Making your business environment a supportive one for the queer community means you’re respecting employees and improving their workplace experience.

Here’s nine ways you can make your workplace more inclusive for LGBTQIA+ people.

1) Learn the basics.
If you’re wanting to make your workplace more open to LGBTQIA+ people, it’s best to know what you’re talking about. Firstly, the acronym LGBTQIA+ stands for Lesbian, Gay, Bisexual, Transgender, Queer, Intersex, and Asexual and the plus encompassing other identities not named; there are many variants on the acronym. Sexual orientations (like lesbian, gay, bisexual) are not the same as gender identities.

Transgender means that that person “seeks to align their gender expression with their gender identity, rather than the sex they were assigned at birth.” Cisgender means a person identifies with the sex they were assigned at birth. If you need a more comprehensive rundown about sexual orientation, gender identity, and the like, visit the GLAAD reference guide.

2) Stop using the word “gay” as an insult.
Or insinuating people you don’t like are “gay” together. This is the most basic thing that can be done for workplace inclusivity regarding the queer community. Anything that actively says that LGBTQIA+ people are “lesser” than their straight counterparts can hurt the queer people on your team and make them not feel welcome. It’s not cool.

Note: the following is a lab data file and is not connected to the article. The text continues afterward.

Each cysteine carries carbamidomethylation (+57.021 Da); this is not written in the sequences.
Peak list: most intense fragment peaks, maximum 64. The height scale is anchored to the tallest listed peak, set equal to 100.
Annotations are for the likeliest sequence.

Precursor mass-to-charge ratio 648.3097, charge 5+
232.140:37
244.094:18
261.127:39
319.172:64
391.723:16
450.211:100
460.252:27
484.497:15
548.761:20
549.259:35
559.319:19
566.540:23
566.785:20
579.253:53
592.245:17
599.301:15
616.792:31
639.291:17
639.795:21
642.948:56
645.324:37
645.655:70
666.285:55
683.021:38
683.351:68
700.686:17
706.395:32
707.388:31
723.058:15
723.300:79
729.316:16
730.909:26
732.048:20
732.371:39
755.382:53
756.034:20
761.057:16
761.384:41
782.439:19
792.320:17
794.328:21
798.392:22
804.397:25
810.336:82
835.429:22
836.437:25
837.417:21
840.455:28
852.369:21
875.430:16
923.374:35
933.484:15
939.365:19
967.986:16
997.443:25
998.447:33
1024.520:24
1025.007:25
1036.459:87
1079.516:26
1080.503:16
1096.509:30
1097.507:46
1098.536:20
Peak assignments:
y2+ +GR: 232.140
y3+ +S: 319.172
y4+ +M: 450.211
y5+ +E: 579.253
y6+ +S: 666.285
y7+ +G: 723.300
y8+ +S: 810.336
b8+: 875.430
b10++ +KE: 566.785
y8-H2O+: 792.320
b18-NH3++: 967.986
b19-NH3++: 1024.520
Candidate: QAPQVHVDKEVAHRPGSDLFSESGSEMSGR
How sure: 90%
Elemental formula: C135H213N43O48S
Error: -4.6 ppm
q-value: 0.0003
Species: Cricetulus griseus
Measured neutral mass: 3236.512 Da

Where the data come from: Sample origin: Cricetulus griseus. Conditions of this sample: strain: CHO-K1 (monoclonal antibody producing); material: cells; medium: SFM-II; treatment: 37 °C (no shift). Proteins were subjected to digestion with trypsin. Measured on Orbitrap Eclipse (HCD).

3) Don’t make jokes that involve the LGBTQIA+ community as a punchline.
It’s not cute to make a “funny quip” about pronouns or to call someone a lesbian because of their outfit. This kind of language makes people feel unwanted in the workplace, but many won’t be able to speak up due to the lack of protections about LGBTQIA+ identities in anti-discrimination statutes. So stop it.

4) Support your colleagues.
If you’re in a situation and hear negative or inappropriate talk regarding the LGBTQIA+ community, stick up for your co-workers. Even if they’re not there, by simply expressing that what was said or done was inappropriate, you’re helping make your workplace more inclusive.

5) Avoid the super probing questions.
It’s okay to talk relationships and life with coworkers, but it can cross a line. If you have a transgender colleague, it’s never going to be appropriate to pry about their choices regarding their gender identity, especially since these questions revolve around their body.

If you have a colleague who has a differing sexual orientation than yours, questions about “how sex works” or any invasive relationship question (“are you the bride or the groom”) is going to hurt the welcomeness of your office space. Just don’t do it.

6) Written pronoun clarity is for everyone!
One thing that many LGBTQIA+ people may do is add their pronouns to their business card, email signature, or name badge for clarity. If you’re cisgender, adding your pronouns to these things can offer support and normalize this practice for the LGBTQIA+ community. Not only does it make sure that you are addressed correctly, you’re validating the fact that it’s an important business practice for everyone to follow.

7) Tokens are for board games, not for people.
LGBTQIA+ people are often proud of who they are and for overcoming adversity regarding their identity. However, it’s never ever going to be okay to just reduce them to the token “transgender colleague” or the “bisexual guy.”